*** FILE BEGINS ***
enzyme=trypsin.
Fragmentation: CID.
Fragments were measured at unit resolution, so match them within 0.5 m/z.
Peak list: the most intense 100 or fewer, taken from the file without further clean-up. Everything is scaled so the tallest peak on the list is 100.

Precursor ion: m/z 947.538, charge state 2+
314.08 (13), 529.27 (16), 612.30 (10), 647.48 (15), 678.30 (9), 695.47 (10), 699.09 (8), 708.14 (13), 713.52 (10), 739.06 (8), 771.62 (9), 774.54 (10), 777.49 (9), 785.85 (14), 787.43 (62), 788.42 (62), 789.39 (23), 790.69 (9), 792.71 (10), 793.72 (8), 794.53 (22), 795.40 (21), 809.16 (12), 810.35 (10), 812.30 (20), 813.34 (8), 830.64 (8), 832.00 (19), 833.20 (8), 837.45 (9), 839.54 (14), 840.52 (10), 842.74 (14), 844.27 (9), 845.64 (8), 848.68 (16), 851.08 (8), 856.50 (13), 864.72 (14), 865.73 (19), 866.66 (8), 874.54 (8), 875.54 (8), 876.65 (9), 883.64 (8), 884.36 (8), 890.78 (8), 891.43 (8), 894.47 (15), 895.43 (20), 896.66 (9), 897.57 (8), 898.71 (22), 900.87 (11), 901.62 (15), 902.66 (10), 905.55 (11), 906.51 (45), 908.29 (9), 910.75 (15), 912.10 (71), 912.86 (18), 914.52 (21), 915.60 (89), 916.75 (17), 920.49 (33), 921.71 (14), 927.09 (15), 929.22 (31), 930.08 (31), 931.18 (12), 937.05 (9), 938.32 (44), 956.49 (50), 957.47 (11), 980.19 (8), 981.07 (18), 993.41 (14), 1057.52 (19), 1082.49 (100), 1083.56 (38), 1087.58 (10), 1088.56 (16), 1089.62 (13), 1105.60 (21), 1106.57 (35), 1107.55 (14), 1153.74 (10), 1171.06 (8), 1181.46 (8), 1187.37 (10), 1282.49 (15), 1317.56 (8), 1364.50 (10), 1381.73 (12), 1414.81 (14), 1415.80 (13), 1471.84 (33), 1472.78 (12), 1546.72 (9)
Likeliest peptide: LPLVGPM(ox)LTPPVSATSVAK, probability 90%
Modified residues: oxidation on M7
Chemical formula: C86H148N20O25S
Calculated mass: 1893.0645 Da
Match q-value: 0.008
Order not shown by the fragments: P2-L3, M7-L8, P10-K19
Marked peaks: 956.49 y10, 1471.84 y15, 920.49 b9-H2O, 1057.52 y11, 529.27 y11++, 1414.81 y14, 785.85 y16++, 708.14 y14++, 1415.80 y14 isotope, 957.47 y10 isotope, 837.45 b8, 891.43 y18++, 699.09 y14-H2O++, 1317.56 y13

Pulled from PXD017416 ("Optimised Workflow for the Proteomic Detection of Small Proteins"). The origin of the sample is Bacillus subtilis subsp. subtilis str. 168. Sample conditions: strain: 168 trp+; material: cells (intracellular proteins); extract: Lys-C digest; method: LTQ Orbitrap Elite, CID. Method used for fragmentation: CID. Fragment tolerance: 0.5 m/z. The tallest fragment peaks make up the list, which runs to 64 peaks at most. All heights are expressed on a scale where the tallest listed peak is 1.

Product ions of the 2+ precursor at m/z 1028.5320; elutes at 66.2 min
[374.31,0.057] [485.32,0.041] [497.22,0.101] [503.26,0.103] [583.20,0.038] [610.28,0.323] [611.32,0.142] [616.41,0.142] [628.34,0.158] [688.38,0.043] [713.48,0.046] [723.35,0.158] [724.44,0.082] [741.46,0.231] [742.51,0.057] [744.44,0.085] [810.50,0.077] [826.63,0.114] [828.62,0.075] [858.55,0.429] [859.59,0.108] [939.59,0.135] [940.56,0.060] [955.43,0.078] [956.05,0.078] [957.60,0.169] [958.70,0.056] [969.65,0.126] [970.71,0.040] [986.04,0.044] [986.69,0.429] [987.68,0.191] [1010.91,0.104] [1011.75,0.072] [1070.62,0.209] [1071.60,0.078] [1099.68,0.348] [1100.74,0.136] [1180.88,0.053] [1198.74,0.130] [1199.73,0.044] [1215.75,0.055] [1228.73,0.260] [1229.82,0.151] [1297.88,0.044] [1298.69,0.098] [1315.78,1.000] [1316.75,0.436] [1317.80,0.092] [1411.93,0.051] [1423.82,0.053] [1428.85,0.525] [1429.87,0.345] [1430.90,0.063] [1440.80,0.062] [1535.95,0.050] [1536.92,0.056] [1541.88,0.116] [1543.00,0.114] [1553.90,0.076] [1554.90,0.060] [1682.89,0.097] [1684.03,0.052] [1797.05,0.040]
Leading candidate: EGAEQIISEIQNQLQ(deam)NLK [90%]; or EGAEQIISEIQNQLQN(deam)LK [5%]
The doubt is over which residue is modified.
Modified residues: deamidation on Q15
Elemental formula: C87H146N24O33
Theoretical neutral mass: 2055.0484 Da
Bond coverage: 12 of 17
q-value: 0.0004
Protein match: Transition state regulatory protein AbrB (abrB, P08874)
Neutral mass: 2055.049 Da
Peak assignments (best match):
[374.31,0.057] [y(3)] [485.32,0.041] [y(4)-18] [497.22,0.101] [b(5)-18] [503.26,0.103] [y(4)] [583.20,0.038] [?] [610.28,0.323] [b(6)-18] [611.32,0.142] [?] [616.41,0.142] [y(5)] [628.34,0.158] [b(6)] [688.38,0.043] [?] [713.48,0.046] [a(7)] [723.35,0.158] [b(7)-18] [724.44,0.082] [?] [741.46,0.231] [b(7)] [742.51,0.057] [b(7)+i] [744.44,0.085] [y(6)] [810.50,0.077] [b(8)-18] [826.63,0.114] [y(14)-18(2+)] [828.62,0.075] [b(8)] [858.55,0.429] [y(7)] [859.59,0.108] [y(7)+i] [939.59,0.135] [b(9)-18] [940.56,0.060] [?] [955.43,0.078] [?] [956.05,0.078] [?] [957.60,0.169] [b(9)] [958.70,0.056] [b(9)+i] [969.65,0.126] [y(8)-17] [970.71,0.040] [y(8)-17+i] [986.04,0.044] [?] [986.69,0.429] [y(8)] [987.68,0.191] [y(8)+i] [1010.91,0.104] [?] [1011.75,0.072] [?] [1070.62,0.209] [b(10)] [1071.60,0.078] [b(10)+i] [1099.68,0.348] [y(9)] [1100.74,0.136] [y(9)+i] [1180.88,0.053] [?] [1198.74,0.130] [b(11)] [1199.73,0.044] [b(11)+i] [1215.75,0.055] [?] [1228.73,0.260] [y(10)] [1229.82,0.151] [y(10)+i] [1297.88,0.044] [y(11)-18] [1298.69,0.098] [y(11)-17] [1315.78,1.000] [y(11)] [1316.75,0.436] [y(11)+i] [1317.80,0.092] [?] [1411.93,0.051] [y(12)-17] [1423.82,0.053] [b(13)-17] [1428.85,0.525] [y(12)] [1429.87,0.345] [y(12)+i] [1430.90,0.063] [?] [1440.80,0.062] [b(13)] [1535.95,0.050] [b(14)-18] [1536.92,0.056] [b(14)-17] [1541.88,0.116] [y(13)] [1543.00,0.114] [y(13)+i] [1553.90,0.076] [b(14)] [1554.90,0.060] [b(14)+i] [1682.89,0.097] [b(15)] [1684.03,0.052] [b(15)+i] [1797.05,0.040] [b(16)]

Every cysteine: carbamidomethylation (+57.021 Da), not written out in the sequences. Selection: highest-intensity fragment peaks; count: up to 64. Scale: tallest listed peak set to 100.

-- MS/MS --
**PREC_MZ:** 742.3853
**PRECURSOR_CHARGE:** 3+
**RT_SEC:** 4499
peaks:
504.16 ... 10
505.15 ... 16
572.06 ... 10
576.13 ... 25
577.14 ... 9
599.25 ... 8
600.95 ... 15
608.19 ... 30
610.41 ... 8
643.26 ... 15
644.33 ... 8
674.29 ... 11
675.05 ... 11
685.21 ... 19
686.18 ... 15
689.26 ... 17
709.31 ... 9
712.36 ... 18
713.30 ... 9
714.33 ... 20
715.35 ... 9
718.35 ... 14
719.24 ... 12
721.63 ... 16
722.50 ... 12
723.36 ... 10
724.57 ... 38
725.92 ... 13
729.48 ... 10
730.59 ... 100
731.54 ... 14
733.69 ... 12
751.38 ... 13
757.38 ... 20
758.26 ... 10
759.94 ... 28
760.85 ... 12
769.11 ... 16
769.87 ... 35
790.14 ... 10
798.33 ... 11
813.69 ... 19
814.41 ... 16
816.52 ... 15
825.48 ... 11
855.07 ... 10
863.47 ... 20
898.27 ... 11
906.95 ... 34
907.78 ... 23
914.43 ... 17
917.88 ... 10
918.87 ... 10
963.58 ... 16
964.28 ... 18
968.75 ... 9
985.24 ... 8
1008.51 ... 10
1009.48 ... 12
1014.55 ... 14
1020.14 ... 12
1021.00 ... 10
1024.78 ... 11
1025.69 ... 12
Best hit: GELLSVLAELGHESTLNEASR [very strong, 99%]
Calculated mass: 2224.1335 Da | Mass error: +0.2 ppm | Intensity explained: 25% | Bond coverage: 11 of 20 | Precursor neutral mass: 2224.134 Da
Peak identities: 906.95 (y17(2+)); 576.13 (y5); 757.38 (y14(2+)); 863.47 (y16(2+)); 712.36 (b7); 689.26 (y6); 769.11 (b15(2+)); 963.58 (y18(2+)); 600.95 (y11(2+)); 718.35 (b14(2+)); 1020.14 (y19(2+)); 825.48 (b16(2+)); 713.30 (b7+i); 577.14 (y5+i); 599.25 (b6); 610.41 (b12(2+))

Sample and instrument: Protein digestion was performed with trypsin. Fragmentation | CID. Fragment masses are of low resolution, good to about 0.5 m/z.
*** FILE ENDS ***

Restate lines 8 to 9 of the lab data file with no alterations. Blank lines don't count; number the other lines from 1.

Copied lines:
Modified residues: oxidation on M7
Chemical formula: C86H148N20O25S